Approved SFY 2023-24 Budget Includes $34 Billion in School Aid

Plan Fully Funds Foundation Aid, Helps Deliver More Students Free Lunches and Expands Universal Pre-K

Speaker Carl Heastie and Education Committee Chair Michael Benedetto today announced the approved State Fiscal Year (SFY) Budget will include $34 billion in General Support for Public Schools (GSPS), an increase of $3 billion, or 9.4 percent over the 2022-23 school year (SY). The enacted budget also includes $24 billion to complete the phase in of the Foundation Aid formula.

“Year after year, the Assembly Majority has been a tireless advocate for our schools to ensure that every child has access to a high-quality public education,” said Speaker Heastie. “This year’s enacted budget reflects our continued commitment to the students who need it most.”

“As a former educator, I know the transformative power of education,” said Assemblymember Benedetto. “I am very proud of the historic investment we have made in our public schools with this year’s enacted budget.”

“Libraries are such an essential resource that they are truly the cornerstone of our communities,” said Assemblymember Woerner. “My Assembly Majority colleagues and I fought to ensure in this year’s budget that libraries remain valuable resources for every community across our state.”

The enacted budget includes a $2.6 billion increase to fully fund Foundation Aid for the first time since the formula was created in 2007. The plan also includes $150 million in new funding for Universal Prekindergarten programs.

Additionally, duplicative reporting is eliminated so schools can focus on teaching and learning instead of administrative burdens.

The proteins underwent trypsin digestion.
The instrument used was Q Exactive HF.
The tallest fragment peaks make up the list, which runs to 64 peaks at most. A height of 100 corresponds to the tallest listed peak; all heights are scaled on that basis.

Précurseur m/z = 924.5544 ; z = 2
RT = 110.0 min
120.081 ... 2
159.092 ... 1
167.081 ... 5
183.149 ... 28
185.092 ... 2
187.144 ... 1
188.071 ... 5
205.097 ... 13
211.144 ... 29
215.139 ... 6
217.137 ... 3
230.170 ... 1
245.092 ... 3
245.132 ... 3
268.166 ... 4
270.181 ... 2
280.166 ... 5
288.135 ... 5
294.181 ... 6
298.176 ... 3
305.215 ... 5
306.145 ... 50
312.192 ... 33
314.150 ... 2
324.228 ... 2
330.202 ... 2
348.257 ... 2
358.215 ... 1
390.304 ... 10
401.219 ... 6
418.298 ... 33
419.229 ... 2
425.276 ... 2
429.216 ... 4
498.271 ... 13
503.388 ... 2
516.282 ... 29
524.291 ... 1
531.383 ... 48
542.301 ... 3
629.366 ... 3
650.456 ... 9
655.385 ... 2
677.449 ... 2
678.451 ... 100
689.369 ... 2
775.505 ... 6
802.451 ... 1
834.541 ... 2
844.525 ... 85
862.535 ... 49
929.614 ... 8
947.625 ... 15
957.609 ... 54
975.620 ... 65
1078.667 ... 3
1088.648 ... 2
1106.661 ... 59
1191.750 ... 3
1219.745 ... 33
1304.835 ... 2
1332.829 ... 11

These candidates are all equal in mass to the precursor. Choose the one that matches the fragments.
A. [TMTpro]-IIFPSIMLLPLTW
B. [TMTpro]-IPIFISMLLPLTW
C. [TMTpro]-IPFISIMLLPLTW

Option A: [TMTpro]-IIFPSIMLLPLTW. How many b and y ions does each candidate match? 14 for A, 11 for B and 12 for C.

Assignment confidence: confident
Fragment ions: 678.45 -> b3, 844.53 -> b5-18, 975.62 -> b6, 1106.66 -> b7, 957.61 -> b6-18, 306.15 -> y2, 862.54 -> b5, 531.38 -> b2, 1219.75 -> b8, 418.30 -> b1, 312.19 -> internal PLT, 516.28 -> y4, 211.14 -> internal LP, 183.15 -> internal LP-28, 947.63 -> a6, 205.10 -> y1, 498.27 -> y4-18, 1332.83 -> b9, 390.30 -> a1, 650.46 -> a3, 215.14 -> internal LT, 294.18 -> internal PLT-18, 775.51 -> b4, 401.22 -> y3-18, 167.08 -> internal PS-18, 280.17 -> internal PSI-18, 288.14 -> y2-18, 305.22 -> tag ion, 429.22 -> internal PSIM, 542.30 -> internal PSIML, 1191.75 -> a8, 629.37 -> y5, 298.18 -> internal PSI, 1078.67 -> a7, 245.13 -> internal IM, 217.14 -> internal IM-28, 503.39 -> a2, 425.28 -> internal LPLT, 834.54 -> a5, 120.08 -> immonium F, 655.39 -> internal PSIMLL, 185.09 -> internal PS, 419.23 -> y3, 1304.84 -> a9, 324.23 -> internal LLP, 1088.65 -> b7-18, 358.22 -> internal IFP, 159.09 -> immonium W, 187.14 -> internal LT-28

The spending plan also includes $134.6 million to help provide full reimbursement for school meals to districts that can participate in the federal Community Eligibility Provision (CEP) program. The federal government is reviewing a plan that would reduce the percentage of students required to be receiving free lunch from 40 percent to 25 percent to qualify for participation in the CEP program. This federal change combined with the full state reimbursement included in the budget will provide free school meals to up to an additional 300,000 New York students.

The enacted budget also includes $58.4 million for early college high school and Pathways in Technology (P-TECH) programs, a $20 million increase from SY 2022-23. These programs allow students to earn college credits, or even an associate degree, by the time they graduate high school.

For over a decade, the state funding methodology for schools for students with disabilities has been both overly complicated and inadequate. The enacted budget includes $2.5 million for the State Education Department to design a new methodology to help bring stability to this sector and to make sure that all students are receiving the education that they deserve.

The plan also includes $112 million of funding for Private Schools for the Blind and Deaf (4201 schools); $9.3 million for Adult Literacy Education; $13 million for the Consortium for Worker Education (CWE); and $385,000 for bilingual teachers training.

Seven years ago, New York became the first state in the nation to fund the My Brother’s Keeper initiative. The initiative focuses on family and community engagement, professional development, the expansion and development of exemplary school practices and models, and addresses issues related to restorative justice and racial disparities in education. The SFY 2023-24 Assembly Budget includes $18 million in ongoing funding for the My Brother’s Keeper Programs for a total of $144 million in funding since the program’s creation.

The SFY 2023-24 Budget also includes $99.6 million in aid to public libraries, $1 million in funding to revive the Summer School for the Arts program, as well as $176,000 to ensure that every library system receives a minimum of $6,000 for summer reading programs.